Vicente aleixandre poems in english
A Longing for the Light: Selected Poems by Vicente Aleixandre“For the Nobel Prize to come to Aleixandre now is fitting, not only because of the energy and intensity of his own poetry, but because it comes at this moment in Spanish history.”—The New York Times
A Longing for the Light is the only available bilingual Spanish-English translation of the poetry of Nobel Laureate Vicente Aleixandre. The collection spans the entirety of Aleixandre’s career—from early surrealist work to his complex and fascinating “dialogues.” It also contains prose interludes, an introduction by editor Lewis Hyde, and a descriptive bibliography.
Aleixandre was a member of Spain’s “Generation of 27” and was one of the few writers to remain in Spain during the Spanish Civil War. His passive but staunch political independence kept his writings banned for a decade, but his vivid poems of harmony and commonality would eventually symbolize much of what post-Civil War Spain aspired toward. As Aleixandre wrote in his Nobel lecture: “The poet, the truly determinative poet, is always a revealer; he is, essentially, a seer, a prophet.”
From “With All Due Respect”:
I don’t notice our clothes. Do you?
Dressed up in three-hundred burlap suits,
wrapped in my roughest heaviest get-up,
I maintain a dawn-like dignity and brag of how much I know about nakedness.
Vicente Aleixandre won the Nobel Prize for Literature in 1977. He died in Madrid in 1984.
A LONGING FOR THE LIGHT: SELECTED POEMS OF VICENTE ALEIXANDRE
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By Art Beck. Despite being a Nobel Laureate, Vicente Aleixandre remains relatively sparsely translated into English. An exception is a more comprehensive compilation, A Longing for the Light Copper Canyon, originally published in and reissued , edited by Lewis Hyde. That volume seems especially helpful to Anglophone readers wishing to familiarize themselves with Aleixandre because it seeks to provide a representative sampling of poems from various periods of his life. Kessler is a respectful burglar. An example of his restraint might be the line Suena el agua en la piedra. Mientras, quieto, estoy muerto.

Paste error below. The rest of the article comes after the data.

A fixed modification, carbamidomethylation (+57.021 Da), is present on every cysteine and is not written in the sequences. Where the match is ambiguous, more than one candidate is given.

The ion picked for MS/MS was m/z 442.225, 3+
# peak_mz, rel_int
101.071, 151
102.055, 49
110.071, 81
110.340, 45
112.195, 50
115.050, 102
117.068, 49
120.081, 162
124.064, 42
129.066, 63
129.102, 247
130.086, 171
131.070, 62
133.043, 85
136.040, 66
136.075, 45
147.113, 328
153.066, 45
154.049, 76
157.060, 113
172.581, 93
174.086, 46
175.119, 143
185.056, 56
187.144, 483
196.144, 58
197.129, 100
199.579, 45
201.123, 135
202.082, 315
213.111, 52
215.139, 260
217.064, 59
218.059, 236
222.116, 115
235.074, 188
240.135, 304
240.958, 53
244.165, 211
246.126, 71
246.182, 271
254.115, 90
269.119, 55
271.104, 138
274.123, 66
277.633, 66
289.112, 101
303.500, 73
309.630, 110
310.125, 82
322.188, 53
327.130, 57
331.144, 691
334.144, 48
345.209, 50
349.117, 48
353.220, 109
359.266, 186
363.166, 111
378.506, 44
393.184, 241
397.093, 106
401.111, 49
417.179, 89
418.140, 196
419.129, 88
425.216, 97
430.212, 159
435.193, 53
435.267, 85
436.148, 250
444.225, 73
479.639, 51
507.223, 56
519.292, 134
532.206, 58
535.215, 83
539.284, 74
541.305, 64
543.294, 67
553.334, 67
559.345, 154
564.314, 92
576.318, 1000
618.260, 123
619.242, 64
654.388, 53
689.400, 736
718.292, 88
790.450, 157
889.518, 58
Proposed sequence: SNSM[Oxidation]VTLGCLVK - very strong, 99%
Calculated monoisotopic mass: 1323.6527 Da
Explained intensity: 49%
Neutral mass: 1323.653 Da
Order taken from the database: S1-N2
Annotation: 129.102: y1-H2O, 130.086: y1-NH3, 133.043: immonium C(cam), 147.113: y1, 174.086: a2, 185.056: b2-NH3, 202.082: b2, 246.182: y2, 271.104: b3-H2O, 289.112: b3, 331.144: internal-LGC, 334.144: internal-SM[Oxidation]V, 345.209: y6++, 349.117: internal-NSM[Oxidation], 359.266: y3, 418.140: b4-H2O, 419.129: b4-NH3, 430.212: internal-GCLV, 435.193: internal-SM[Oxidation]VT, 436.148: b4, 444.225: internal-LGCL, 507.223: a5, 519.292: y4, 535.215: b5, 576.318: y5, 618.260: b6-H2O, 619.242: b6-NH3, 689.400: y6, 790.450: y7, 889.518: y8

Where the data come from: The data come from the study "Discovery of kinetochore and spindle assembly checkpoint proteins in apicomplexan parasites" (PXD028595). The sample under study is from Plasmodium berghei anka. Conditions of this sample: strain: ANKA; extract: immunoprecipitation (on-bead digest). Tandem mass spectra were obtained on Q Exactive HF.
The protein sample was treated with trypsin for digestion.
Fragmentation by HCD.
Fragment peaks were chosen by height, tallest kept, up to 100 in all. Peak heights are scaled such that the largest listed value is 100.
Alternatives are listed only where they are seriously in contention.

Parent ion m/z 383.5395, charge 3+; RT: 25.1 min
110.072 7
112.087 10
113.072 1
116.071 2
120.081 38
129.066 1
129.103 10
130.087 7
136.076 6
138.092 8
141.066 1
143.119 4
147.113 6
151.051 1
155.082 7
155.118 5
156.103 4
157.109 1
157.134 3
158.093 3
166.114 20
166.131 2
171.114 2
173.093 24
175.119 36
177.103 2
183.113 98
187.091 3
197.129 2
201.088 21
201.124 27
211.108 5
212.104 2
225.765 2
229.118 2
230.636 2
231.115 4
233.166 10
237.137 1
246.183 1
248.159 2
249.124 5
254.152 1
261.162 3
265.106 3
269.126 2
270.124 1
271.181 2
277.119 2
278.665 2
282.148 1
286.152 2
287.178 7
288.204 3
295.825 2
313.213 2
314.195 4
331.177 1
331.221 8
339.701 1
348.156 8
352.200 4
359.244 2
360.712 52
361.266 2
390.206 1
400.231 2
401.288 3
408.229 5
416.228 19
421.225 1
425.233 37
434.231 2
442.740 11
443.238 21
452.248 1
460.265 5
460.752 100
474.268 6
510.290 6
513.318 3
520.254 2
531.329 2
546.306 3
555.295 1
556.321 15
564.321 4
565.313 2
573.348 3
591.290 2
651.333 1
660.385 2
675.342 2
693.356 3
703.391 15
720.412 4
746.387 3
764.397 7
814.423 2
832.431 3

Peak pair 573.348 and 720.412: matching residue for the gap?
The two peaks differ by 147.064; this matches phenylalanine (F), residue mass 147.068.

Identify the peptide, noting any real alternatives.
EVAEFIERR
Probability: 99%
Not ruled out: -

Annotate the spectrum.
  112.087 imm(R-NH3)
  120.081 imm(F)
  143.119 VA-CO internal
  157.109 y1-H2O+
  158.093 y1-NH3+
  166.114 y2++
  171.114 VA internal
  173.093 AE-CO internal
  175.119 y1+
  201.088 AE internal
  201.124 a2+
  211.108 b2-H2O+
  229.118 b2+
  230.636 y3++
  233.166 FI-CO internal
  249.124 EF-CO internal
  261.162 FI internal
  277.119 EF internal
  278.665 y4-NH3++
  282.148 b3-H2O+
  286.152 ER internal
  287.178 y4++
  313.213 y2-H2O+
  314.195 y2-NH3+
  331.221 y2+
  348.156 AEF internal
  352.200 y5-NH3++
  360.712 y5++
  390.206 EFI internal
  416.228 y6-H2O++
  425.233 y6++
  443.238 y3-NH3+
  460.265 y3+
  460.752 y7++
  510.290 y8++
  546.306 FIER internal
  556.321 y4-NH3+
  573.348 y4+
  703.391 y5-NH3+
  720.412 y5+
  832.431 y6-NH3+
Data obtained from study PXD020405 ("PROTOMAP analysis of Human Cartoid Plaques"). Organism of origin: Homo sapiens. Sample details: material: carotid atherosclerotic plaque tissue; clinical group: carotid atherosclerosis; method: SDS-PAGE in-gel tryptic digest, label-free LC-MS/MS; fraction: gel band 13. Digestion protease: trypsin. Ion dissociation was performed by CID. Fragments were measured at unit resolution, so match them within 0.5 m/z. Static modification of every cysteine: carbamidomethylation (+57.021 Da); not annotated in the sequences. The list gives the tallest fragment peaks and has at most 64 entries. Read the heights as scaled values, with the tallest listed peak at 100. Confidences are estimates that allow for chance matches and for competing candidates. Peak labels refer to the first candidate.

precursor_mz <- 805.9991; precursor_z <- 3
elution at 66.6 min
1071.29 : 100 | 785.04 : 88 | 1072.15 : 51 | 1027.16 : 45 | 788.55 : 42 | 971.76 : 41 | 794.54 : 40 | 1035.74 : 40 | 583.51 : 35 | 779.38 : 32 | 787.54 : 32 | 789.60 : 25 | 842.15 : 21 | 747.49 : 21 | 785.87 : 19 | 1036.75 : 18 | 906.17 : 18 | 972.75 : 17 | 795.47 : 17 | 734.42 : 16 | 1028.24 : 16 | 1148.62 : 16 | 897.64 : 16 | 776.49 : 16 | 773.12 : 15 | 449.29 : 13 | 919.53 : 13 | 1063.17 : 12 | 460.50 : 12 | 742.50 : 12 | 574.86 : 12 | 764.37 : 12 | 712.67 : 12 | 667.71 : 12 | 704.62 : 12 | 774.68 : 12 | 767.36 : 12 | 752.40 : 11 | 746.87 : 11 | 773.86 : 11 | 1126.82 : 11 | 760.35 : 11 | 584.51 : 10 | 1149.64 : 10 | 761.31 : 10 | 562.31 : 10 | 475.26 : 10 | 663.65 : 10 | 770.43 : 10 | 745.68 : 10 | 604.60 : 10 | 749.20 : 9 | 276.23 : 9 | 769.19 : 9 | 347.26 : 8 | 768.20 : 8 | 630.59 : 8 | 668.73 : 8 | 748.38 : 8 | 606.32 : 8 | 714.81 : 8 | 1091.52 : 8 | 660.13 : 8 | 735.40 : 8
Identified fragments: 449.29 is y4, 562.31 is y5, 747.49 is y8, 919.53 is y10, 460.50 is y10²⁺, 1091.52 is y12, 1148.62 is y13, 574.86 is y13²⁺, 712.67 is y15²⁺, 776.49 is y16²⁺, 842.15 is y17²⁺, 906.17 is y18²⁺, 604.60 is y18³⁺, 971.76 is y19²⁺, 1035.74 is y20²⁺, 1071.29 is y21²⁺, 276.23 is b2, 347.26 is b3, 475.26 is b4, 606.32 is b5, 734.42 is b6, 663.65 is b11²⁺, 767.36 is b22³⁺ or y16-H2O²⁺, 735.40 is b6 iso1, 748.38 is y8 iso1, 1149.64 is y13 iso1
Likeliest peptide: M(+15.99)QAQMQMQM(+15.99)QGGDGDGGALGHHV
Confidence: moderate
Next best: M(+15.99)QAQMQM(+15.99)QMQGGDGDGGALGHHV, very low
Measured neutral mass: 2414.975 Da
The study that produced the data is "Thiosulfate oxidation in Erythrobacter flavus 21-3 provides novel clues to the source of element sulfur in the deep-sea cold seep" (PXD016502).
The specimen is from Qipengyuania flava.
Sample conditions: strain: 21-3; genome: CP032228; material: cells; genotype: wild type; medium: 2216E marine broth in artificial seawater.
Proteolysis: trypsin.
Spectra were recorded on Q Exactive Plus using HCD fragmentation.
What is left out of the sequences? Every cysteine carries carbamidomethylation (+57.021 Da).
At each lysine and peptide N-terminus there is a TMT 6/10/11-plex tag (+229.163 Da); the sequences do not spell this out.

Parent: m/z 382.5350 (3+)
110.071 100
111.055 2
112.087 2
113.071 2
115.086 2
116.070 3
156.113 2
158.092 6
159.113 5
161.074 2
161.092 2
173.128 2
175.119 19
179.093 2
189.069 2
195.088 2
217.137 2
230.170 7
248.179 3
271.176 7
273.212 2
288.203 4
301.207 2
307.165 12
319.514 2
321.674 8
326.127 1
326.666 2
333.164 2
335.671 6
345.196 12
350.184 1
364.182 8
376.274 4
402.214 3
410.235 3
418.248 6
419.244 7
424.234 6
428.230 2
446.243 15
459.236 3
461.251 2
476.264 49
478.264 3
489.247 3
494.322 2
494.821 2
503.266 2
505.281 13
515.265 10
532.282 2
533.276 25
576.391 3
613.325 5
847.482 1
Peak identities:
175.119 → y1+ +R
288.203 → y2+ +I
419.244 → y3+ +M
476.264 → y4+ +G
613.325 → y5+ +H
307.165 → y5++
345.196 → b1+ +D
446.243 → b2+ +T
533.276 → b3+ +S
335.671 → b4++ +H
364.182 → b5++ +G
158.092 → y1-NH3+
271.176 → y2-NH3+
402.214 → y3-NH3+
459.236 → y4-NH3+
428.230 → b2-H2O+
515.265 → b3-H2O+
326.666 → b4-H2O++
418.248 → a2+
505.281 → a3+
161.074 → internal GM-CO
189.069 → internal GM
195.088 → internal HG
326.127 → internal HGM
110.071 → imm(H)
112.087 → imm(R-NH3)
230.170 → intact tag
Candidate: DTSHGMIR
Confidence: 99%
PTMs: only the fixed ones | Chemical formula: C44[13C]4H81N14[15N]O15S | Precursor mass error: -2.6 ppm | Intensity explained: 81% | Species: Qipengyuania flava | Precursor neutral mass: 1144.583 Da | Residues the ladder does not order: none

The collection spans the entirety of Aleixandre's career--from early surrealist work to his complex and fascinating "dialogues. Aleixandre was a member of Spain's "Generation of 27" and was one of the few writers to remain in Spain during the Spanish Civil War. His passive but staunch political independence kept his writings banned for a decade, but his vivid poems of harmony and commonality would eventually symbolize much of what post-Civil War Spain aspired toward. Vicente Aleixandre studied and taught law before chronic tuberculosis ended that career. An invalid for the rest of his life, he wrote dozens of books of Spanish-language poems. He said he was influenced by the writings of Sigmund Freud, and his work has been described as metaphysical, surrealist, and existentialist.
Un hombre que te ama. Who said that a body carved from kisses shines resplendently, an orb of happiness? Oh star of mine, descend! May your light finally be flesh, be body, here upon the grass. May I at last possess you, throbbing in the reeds, star fallen to the earth, who for my love would sacrifice your blood or gleam. No, never, heavenly one! Here, humble and tangible, the earth awaits you.